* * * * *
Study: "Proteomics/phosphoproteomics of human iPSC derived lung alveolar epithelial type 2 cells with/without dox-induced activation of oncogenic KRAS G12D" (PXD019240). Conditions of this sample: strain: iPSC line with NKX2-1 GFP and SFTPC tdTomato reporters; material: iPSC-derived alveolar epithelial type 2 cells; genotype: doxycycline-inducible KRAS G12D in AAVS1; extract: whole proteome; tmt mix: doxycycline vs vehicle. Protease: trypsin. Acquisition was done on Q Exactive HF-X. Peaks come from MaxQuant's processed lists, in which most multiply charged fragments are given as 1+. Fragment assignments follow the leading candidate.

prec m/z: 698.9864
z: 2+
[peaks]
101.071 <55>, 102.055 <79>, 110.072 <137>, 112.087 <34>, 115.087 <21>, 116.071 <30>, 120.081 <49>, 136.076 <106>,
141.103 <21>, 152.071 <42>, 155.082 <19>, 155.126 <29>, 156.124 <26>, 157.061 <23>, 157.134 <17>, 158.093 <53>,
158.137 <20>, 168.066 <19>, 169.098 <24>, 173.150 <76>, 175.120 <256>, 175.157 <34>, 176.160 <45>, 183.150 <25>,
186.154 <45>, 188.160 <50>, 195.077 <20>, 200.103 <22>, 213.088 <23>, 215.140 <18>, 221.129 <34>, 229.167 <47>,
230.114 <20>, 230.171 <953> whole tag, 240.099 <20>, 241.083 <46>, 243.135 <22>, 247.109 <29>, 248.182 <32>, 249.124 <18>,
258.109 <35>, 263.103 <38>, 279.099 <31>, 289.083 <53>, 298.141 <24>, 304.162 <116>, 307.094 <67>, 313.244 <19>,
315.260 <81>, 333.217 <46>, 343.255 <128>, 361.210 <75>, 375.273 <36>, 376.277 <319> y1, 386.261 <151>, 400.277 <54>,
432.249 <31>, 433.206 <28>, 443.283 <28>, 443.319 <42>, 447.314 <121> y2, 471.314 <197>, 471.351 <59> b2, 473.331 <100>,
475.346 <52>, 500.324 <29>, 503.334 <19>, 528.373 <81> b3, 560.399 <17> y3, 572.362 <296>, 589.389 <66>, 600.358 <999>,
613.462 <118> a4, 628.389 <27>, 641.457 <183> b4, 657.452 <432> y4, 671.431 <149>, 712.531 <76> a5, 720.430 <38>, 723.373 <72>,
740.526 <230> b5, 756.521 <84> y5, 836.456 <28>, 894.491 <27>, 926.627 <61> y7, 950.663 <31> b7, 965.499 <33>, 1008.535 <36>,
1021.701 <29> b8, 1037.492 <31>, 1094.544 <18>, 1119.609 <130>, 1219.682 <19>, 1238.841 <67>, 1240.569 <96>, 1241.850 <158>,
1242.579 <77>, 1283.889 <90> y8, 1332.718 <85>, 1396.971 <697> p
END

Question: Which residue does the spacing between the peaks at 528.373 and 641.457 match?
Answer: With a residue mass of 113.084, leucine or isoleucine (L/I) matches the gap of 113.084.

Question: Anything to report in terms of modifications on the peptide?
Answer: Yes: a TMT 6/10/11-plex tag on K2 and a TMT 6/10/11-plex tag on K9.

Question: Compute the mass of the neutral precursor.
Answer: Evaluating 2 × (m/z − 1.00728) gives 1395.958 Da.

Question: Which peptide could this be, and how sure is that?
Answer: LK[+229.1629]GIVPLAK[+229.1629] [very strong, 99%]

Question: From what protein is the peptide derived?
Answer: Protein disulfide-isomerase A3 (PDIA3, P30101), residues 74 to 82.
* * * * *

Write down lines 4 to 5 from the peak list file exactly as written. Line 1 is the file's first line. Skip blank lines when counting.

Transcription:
[peaks]
101.071 <55>, 102.055 <79>, 110.072 <137>, 112.087 <34>, 115.087 <21>, 116.071 <30>, 120.081 <49>, 136.076 <106>,